13. The whole dining tipping thing is passé and should be rolled into the price of everything as is the case in Germany.

  14. Poly43 on January 3, 2013 at 4:24 pm said:

    What to do in this scenario? Once a week I buy a round with some friends. Every week the tab for that round is $16.50. Every week I tell the same waitress to keep the change from a 20. A couple of weeks ago I gave her a 50, and she gave me back a 20 and a 10, then walked away. I thought she was taking a lot for granted and reminded her as such. The next week I gave her a 50 again, this time intentionally, and I got back $33.50. I gave her the $3.50, I smiled, she smiled, and again everything was cool.

    I guess my issue is a waiting staff that ALWAYS expects a gratuity regardless of the degree of service. How about a bartender? I’m sitting at the bar, order a 12 ounce Bud, the bartender bends down into a cooler and serves me a beer I can purchase for $1.00, charges me $4.00 and frowns if I don’t tip at least a buck. Where does it end?

    Don’t get me wrong l3wis. I’m really on your side. The problem I have is with management that pays these people poverty level wages and expects the consumer (me) to pick up the tab, while the owners rake in the big bucks by charging 4 to 5 dollars for a 12 ounce can of beer.

  15. Poly – I never ‘expect’ a tip. Trust me, working at a franchise in Sux Falls will teach you that. BUT, when people go out of there way not to tip, (when they know they should) it galls me. Which goes into what John says. What some people don’t realize is that the ‘tipping’ system is a good one. I don’t tip very well for bad service, and should not either. The whole point is to give good service and get good tips. If you ever hang out with servers, like I do, you will find out we are a bunch of fake bullshitters when we are waiting tables, why? Because we like to make money, at least I do. Not only do servers make only 2.13 and hour, we most likely subsidize the hosts, bartenders, bussers (and in some places the cooks and dishwashers.) If the tipping system was eliminated you would almost see the price of your meal doubling virtually overnight, and on top of that service would be in the shitter. Give your 20% and just be happy it’s not 100%.

  16. Well keep in mind poly you aren’t just paying for that 12 ounce can of beer. You are also paying for the cooler to keep it chilled, the frosted mug they pour it in, the air conditioning, the fancy brass stool you are resting on, the flat screen TV you are using to monitor the latest game, the attractive hostess who found you a seat, the water used to flush the urinal, and the roof that keeps the elements at bay.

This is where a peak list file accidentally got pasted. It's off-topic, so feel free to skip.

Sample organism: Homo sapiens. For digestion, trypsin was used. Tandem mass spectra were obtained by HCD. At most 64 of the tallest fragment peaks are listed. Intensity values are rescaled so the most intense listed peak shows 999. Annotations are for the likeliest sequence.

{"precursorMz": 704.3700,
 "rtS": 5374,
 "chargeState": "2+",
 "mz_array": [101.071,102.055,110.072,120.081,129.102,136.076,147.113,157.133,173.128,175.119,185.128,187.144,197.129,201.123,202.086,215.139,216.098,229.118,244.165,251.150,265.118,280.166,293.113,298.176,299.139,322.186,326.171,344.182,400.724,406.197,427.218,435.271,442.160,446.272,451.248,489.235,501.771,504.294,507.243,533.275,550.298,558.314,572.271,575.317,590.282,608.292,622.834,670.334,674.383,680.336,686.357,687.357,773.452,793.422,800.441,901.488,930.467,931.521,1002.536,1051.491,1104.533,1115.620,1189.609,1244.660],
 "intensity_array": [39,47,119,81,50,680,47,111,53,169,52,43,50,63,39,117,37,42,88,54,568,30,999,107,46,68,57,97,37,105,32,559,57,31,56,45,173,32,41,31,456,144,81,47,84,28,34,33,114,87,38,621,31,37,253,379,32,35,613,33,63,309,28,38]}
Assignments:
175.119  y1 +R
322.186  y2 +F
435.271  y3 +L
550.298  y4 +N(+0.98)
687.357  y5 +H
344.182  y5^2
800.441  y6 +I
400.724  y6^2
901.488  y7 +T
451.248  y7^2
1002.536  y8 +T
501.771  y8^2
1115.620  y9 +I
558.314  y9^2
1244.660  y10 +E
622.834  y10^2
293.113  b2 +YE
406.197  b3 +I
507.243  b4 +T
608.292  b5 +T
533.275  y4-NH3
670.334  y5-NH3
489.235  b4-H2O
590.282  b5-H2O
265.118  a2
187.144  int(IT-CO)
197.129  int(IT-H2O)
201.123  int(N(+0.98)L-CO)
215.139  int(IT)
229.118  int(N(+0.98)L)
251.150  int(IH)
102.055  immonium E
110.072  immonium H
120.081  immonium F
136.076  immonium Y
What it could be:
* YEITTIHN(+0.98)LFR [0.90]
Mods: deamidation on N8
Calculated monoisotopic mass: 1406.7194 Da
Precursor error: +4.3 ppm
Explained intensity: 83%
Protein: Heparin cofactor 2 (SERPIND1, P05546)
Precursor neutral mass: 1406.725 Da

Not all bar owners are crooks and not all rake in money hand over fist. In fact many of them are very middle class people who probably make no more than the average person after expenses are paid. Sure there are some fat cats out there who abuse the people who work for them and who refuse to allow anyone more than 35 hours a week for fear of having to pay them benefits … but I’m not sure they are the norm.

    I’d love to see management / owners pay their staff a living wage, but how long would a business last if that were the case? Hard to sell a burger and fries for $14.50 when the guy next door sells it for $9, and it is difficult to sell a tap beer for $8 unless you happen to be in an arena or sports complex of some type and have a captive audience. Mentally it just doesn’t work even if you try to tell people they don’t need to tip. The mind is programmed to look at prices and ignore the taxes and fees (tips) until the bill comes – so anyone who tries to rock the boat will fail.

    The only way the equation works out is if EVERYONE uses the same playbook (ala John’s reference of Germany) and they all agree to eliminate tipping in lieu of an actual honest and fair hourly wage. I really don’t see this happening, but I’d be all for it.

  17. Poly43 on January 3, 2013 at 5:30 pm said:

    Hey….my spouse and I are both retired now, so we watch a little closer how we spend our “fun” money. My tip takes in a lot of factors. If the price, in my estimation is too high, the waiting staff suffers the consequences. For instance, if I pay $30 for a 6 oz steak at Parker’s Bistro and can get the same, or better steak, at the Hartford Steak House for $10….odds are very good the waiter/waitress at Hartford will get a better tip.

    Lately I’ve found we’re better off just getting a steak from Uncle Ed’s and grilling at home with friends. Not only is it a hell of a lot cheaper, but we don’t have to deal with the nearly nightly “saturation” patrols that keep us safe from those “drunks” who have a couple of drinks a night.

  18. I have always said that every one should wait tables and work in customer service at least once in their life. You learn life lessons on how to treat people.

    I don’t believe in “the customer is always right” anymore. Too many people abuse it for their own gain when they know full well they are in the wrong.

    I have some relatives in a small town that only have a few eating establishments. These people have no problem spending 6 bucks on smokes but never tip more than a couple of bucks regardless of ticket size. They once mentioned how much better service was in Sioux Falls than it was in their home town and couldn’t figure out why. Funny how that works.

    I also suggest that everyone should watch the movie Waiting.

    I request Lewis every time I eat there, I will even wait twice as long. Good service makes all the difference.